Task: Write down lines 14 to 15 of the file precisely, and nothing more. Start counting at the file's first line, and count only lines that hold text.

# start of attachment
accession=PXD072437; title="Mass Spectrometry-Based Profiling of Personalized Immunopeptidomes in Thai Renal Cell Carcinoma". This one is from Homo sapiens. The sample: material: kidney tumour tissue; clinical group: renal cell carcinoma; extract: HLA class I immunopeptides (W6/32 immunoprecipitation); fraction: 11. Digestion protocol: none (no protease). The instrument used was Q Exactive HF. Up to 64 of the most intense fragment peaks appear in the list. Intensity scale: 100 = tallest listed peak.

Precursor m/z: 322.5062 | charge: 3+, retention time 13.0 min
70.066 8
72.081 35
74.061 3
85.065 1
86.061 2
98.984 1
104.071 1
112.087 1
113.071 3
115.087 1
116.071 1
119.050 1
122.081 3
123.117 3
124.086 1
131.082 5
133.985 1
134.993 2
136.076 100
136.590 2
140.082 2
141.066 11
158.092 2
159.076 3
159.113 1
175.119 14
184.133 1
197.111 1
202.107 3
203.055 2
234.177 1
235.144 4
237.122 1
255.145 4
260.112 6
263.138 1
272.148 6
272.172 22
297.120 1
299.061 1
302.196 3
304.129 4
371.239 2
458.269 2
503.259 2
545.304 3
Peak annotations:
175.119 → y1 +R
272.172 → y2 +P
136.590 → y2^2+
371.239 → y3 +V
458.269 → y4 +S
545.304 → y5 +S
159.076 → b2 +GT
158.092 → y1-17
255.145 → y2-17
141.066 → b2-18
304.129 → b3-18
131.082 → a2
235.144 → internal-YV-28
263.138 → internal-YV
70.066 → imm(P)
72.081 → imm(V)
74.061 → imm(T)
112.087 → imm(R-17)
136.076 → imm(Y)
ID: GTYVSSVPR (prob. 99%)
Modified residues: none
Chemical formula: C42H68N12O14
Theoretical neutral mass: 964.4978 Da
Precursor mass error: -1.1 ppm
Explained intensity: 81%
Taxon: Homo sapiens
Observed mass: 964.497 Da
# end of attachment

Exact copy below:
119.050 1
122.081 3